For The Los Angeles Times: Last month’s constitutional referendum may have yielded a victory for President Recep Tayyip Erdogan, enshrining vast powers for him and his Justice and Development Party, or AKP, but the results were far closer than his supporters were expecting, largely because of growing discontent within Turkey’s conservatives. Erdogan has counted on conservatives’ support for more than 14 years, but his authoritarian style of governance and his pragmatic foreign policy are pushing a segment of Turkey’s Islamists to turn against him. “The…Continue Reading “Erdogan’s authoritarian style and pragmatic foreign policy turn some Turkish Islamists against him”

Turkish Voters Take to the Seas

For Foreign Affairs: Istanbul — On a clear evening in Istanbul’s Besiktas district, a dozen police officers eyed hundreds of people as they packed a private ferry on the Bosphorus. The passengers were attending an event to mobilize support for a “no” vote on a constitutional referendum scheduled for April 16. Equally wary of the police and any potential pro-“yes” saboteurs, a pair of organizers patted down each passenger before allowing him or her aboard. “It’s not going to be a fair vote, so we…Continue Reading “Turkish Voters Take to the Seas”

For The Los Angeles Times: Ankara, Turkey — Light snow fell as Nuriye Gulmen carefully rested a whiteboard next to Ankara’s Human Rights Memorial, a statue of a seated woman reading a book. “Day 48. We want to return to work,” she wrote with a marker on the board, as a dozen protesters glanced at the pedestrians around them, looking for plainclothes police who might thwart their demonstration. Since a failed coup attempt in Turkey on July 15, the government has imposed a state of…Continue Reading “Protest, get arrested, get released, then start again: One woman’s fight against Turkey’s crackdown on dissent”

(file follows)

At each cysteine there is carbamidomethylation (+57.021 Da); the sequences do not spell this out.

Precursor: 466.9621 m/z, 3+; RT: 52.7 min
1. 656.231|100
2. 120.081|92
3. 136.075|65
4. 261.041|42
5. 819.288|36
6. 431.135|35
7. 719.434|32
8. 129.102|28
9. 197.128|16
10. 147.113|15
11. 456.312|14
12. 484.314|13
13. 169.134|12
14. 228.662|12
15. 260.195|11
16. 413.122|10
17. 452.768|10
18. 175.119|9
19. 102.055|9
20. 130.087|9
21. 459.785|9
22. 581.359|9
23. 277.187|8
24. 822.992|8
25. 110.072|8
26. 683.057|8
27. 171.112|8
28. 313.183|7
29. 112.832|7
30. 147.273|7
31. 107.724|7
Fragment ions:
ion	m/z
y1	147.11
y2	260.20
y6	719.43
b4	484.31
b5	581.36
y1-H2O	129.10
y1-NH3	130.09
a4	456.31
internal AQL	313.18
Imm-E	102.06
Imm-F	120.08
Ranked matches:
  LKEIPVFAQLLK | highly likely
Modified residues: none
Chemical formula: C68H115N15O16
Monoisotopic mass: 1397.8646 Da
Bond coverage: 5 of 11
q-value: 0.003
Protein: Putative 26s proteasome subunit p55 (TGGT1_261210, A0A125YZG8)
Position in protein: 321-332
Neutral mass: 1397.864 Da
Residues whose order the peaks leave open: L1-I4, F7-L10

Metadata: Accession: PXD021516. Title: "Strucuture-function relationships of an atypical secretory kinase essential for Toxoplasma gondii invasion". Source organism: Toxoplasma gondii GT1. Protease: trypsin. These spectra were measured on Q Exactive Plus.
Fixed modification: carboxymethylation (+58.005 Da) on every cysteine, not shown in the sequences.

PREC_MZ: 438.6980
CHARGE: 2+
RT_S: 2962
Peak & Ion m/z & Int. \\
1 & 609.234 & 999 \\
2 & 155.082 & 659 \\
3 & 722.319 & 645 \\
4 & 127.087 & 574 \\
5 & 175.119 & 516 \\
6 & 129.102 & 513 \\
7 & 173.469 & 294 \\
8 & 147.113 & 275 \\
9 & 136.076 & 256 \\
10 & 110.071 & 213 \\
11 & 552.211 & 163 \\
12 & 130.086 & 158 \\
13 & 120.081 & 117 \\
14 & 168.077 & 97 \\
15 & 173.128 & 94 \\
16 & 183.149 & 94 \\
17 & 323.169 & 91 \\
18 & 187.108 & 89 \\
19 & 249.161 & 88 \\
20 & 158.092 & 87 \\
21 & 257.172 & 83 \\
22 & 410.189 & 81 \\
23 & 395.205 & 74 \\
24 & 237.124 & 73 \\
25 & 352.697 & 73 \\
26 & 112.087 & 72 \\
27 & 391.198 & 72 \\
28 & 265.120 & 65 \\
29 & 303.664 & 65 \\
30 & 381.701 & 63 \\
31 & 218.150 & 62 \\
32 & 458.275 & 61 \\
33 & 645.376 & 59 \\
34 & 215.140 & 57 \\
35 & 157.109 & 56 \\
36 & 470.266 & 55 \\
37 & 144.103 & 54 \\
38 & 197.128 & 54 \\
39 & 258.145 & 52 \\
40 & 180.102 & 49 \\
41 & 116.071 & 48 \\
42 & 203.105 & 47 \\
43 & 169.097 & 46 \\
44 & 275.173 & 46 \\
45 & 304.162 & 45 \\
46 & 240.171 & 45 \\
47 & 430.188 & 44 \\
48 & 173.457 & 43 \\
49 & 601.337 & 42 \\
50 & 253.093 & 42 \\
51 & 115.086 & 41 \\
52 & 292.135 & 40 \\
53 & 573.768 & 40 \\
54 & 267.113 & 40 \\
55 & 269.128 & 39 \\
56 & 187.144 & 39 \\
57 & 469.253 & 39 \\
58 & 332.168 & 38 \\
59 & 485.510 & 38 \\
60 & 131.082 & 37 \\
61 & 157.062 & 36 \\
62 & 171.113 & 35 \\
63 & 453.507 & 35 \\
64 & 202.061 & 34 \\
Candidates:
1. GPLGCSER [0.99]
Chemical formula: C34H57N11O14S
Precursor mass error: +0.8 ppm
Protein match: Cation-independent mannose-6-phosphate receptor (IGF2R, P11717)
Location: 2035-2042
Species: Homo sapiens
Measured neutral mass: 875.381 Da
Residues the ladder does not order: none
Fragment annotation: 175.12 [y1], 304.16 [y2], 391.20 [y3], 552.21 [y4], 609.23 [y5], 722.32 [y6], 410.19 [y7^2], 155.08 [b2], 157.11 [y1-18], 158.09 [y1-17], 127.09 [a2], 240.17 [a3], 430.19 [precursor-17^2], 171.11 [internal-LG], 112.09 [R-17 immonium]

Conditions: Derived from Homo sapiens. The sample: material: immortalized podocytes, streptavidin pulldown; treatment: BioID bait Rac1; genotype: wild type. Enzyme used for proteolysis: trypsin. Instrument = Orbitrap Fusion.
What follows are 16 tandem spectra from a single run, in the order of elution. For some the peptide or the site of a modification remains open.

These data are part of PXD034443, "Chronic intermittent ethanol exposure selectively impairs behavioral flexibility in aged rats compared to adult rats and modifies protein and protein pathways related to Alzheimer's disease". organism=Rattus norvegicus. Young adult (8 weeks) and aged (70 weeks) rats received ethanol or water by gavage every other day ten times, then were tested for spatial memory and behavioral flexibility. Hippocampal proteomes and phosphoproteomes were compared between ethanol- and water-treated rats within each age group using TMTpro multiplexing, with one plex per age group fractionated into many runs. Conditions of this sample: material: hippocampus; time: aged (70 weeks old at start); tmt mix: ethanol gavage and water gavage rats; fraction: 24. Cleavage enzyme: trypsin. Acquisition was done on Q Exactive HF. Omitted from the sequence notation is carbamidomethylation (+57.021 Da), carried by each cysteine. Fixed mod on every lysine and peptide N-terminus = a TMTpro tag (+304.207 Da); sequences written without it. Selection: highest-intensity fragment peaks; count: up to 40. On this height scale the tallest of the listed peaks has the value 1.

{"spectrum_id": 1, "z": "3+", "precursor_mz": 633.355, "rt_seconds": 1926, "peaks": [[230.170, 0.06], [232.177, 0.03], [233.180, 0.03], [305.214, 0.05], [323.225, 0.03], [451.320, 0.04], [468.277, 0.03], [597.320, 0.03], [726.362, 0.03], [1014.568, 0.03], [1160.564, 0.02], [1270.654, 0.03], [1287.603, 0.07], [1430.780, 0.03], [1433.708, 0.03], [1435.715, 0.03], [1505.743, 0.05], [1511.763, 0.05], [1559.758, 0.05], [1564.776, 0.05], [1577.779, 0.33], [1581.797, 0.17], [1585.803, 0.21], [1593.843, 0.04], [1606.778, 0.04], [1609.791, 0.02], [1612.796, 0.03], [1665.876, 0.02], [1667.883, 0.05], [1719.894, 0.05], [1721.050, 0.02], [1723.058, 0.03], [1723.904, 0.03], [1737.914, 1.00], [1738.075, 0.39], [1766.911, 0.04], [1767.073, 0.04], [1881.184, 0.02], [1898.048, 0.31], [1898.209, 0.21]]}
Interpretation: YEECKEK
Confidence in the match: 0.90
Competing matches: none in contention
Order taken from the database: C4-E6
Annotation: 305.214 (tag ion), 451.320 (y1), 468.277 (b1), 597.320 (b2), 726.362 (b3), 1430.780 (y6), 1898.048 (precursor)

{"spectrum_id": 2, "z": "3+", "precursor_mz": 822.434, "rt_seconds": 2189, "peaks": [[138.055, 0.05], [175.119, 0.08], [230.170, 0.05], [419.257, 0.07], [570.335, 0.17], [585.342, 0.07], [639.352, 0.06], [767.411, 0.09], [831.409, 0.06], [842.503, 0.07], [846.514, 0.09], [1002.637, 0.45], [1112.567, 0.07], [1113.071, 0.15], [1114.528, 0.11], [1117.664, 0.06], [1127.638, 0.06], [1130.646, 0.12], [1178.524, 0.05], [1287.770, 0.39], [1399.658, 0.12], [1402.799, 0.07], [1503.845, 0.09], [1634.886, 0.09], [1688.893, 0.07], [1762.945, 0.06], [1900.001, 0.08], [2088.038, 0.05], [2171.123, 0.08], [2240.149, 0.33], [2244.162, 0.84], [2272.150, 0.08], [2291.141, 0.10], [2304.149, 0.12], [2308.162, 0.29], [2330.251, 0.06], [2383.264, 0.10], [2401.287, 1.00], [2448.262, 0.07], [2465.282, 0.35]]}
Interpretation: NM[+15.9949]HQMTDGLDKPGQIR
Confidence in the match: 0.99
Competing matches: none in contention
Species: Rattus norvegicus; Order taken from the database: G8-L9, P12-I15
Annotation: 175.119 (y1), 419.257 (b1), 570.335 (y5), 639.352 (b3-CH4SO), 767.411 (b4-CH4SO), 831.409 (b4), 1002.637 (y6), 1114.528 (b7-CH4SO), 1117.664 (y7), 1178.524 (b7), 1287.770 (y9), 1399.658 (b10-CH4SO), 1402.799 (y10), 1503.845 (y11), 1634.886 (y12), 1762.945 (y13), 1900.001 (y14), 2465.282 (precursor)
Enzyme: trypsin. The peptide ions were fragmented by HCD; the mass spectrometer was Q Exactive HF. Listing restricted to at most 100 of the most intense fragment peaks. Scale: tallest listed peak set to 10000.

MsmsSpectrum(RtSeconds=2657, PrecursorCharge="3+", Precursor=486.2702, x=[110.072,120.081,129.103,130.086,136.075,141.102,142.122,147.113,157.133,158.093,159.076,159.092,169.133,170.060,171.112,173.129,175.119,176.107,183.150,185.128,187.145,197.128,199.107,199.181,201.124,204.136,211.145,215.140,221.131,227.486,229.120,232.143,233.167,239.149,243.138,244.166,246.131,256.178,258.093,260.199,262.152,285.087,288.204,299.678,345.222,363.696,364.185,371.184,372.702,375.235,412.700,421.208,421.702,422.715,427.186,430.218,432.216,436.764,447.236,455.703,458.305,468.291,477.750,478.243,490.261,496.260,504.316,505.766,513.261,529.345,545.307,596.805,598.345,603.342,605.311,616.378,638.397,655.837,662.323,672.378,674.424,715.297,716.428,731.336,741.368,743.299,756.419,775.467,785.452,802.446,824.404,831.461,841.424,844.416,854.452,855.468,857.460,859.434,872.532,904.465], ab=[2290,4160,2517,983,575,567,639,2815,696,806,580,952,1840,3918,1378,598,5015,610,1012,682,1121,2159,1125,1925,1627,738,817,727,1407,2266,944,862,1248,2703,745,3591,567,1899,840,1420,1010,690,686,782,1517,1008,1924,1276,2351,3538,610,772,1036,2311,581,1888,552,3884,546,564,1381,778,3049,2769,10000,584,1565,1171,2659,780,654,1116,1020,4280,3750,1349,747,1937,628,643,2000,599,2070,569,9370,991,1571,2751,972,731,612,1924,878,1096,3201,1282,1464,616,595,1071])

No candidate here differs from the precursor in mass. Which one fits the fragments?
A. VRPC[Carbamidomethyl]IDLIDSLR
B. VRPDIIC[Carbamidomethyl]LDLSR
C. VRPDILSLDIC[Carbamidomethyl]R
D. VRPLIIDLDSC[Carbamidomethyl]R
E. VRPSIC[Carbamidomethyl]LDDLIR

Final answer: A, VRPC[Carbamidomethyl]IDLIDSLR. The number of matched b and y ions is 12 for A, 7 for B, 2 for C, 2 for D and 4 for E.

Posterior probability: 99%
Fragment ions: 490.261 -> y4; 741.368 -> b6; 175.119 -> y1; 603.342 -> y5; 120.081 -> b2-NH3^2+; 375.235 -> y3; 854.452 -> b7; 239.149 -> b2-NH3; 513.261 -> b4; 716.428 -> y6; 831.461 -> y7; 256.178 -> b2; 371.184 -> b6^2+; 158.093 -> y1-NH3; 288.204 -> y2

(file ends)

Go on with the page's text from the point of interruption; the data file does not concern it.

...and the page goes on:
A Kurdish Problem

For The Boston Review: On the morning of June 7 this year, a car bomb exploded in front of Istanbul’s Vezneciler metro station. Used by tourists and thousands of university students daily, it was a ten-minute walk from my home. Perplexed Turks gathered at the tape strung around the site, watching as the husk of a police bus was towed away, the presumable target of a powerful blast that killed twelve. The closest I could get was the sixteenth-century Shehzade mosque, more than a hundred…Continue Reading “A Kurdish Problem”

For The Los Angles Times Athens — In a country where the Orthodox Church is part of Greek identity, Muslims have long found that new mosques could be built only in certain areas that did not include Athens, the capital. But an influx of mostly Muslim migrants coupled with an unabashedly leftist Greek government is bringing change. Authorities in October signed a nearly $1-million  (887,000 euro) deal to build the first state-funded mosque in Athens since the end of Ottoman rule more than 180 years…Continue Reading “As Greece’s government takes on Orthodox Church over mosque construction, minority Muslims stand to benefit”